Robert's Blog

Tuesday, December 18, 2007

Keeping Historical Data for DB2 Performance Analysis

I'm sure that many of you have seen this before: a performance problem arises in a DB2 for z/OS environment. The hunt begins for a root cause. Eventually, it comes to light that a significant application change effected about four weeks ago might be the source of the problem. To help nail this down, someone requests some DB2 monitor data from 30 days ago - just prior to the implementation of the aforementioned application change. The person has the right idea (compare "before" data on subsystem activity with "after" data in an effort to isolate the problem), but he ends up being frustrated because the data he wants is nowhere to be found - the data needed to generate DB2 monitor reports is kept for only a few days past the date of generation.

I understand why people toss SMF records (the raw trace data that is the key input to a DB2 monitor reporting job) while they're still pretty fresh: a large and busy system can generate TONS of these things in one day, and the longer you keep them, the more disk space you have to set aside for that purpose. Disk storage is cheaper than it used to be, but vendors don't give the stuff away.

Some folks deal with this dilemma (wanting to have historical DB2 performance data to help with problem diagnosis and resolution, but cringing at the associated storage cost) by extracting certain fields from the SMF trace records and storing them in a performance database, later to generate reports from this database as needed. That's better than nothing, but I've seen a couple of problems with this approach. First, people sometimes end up not putting into their performance database
certain trace record field values that are later identified as a key to resolving a performance issue (keeping all trace record fields in the performance database is an option, but then you have those higher disk storage costs to deal with). Second, the reports generated from records in the performance data might provide seemingly misleading data - this because DB2 trace record formats and field meanings can change from release to release, and the routines used to generate monitor reports from performance database data may not keep up with these changes.

I've seen an approach to collecting and keeping historical DB2 monitor data that I really like, and in this post I'm going to share it with you. Step 1 is to generate, on a daily basis, DB2 monitor accounting detail and statistics detail reports for your production DB2 for z/OS system(s). On the accounting side, the traces run to generate data for the report should include classes 1, 2, 3, 7, and 8. With respect to the grouping specification for the report data, I favor "connection type" as a nice balance between voluminous (grouping by, say, correlation ID would generate a LOT of report pages) and really broad brush (grouping by subsystem ID would perhaps hide some important information). Grouping by connection type will give you one detailed report for each type of connection to the DB2 subsystem - DRDA, batch, CICS, etc. The time interval for the report could be a busy hour of the day, or a full 24-hour period (I lean towards the former). The statistics report data should include that generated by the default statistics traces (1, 3, 4, 5, and 6). The report time interval should be consistent with that chosen for the daily accounting detail report. If you are running DB2 for z/OS in data sharing mode, generate both member-scope and group-scope statistics reports. After the accounting and statistics reports reports have been generated from a given days' DB2 SMF records, you can keep those records around for maybe another few days and then get rid of them.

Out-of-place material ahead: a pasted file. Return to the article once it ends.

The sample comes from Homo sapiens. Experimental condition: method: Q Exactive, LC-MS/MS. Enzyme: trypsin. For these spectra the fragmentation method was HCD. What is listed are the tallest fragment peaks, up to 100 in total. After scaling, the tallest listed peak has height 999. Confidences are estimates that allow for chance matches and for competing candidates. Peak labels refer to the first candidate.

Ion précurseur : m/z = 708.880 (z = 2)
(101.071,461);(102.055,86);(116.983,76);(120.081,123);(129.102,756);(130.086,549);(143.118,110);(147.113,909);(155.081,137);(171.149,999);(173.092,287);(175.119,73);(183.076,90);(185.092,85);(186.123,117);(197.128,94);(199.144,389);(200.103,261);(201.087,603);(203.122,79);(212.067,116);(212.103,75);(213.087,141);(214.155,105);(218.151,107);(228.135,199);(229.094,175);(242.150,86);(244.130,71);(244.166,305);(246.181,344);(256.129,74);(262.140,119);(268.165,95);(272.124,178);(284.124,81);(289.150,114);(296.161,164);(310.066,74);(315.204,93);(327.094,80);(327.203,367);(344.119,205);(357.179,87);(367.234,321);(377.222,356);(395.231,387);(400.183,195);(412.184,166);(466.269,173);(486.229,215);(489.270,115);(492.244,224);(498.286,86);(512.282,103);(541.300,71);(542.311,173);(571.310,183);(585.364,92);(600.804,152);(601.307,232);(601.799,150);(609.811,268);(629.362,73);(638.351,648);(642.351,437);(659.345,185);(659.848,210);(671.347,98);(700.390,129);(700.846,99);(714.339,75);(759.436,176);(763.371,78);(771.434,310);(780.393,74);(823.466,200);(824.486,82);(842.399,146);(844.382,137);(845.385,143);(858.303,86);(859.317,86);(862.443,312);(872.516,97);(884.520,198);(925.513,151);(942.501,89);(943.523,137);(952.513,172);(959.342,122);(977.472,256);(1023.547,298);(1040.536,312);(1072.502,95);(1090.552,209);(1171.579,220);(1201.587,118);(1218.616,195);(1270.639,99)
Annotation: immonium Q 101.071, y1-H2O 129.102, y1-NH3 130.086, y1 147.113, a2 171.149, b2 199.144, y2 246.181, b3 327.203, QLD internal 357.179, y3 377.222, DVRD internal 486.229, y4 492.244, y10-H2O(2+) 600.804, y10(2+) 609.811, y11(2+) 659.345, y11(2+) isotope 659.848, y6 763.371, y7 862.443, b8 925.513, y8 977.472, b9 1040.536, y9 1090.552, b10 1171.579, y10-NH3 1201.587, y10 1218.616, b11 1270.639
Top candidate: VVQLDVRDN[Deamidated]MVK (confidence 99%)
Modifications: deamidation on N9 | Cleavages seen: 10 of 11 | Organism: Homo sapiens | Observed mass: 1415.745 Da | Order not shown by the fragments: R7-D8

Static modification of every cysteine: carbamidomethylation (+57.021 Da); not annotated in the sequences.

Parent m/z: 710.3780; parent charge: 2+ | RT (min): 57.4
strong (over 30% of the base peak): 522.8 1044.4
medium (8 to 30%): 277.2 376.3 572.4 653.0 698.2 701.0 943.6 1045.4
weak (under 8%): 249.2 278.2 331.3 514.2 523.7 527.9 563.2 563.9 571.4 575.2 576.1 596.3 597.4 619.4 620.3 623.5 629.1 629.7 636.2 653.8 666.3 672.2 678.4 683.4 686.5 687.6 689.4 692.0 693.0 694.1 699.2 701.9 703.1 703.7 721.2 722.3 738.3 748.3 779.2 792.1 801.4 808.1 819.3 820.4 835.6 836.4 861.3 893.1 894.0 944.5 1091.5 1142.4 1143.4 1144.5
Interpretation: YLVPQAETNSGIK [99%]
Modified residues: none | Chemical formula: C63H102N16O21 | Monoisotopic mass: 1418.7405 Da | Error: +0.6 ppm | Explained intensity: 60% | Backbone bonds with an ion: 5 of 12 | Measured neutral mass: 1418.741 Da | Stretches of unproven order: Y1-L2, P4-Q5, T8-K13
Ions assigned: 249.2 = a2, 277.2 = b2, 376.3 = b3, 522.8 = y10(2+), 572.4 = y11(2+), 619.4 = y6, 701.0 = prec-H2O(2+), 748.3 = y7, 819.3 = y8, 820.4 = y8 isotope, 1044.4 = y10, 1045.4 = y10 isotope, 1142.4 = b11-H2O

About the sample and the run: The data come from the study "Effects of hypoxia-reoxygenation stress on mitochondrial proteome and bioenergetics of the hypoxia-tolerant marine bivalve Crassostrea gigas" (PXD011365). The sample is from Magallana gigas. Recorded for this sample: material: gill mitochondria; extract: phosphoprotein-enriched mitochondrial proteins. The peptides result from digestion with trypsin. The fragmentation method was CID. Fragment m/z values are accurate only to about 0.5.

Step 2 is to make these daily reports easily available to interested parties. The best way to do this, I think, is to "print" the reports to files in the disk subsystem, where they can be easily located and browsed through the TSO/ISPF interface. IBM for years sold a nifty product, called Report Management and Distribution System (RMDS), that greatly facilitated this process. Do any of you wonder what ever happened to RMDS? I did, and in looking around I found that it appears to have morphed a few times, becoming most recently an IBM product called Tivoli Output Manager for z/OS (something that does - I believe - what RMDS did, and more). You can check out documentation for Tivoli Output Manager on IBM's Web site. Something to make managing these files an easier task: consider "printing" them to a Generation Data Group (GDG). A GDG, in case you're not a z/OS system programming type, is in essence a group of files that can be thought of as successive iterations of the same process (in this case, a DB2 monitor report-generating process). You specify a limit on the number of iterations to retain, and the oldest ones are automatically deleted once that limit is reached. The file names are all the same base, with numerical suffixes distinguishing one from another. You'd have a GDG for each report type: one for the accounting detail reports, and one for the statistics detail reports (and a third for the group-scope statistics reports, if you run a DB2 data sharing group). If you'd like more information on GDGs in an easily digestible form, check out the IBM "red book" titled ABCs of z/OS System Programming Volume 3.

How many days of these reports should you retain? I'd like to have at least 30, and 60 days would be great. Trust me, once you see how useful these retained reports are, not only for problem solving but also for general DB2 workload trend analysis, you'll really be glad you've got 'em.

Non-technical postscript: Christmas Day is right around the corner. Whatever your faith tradition, I wish you joy and peace as 2007 draws to a close.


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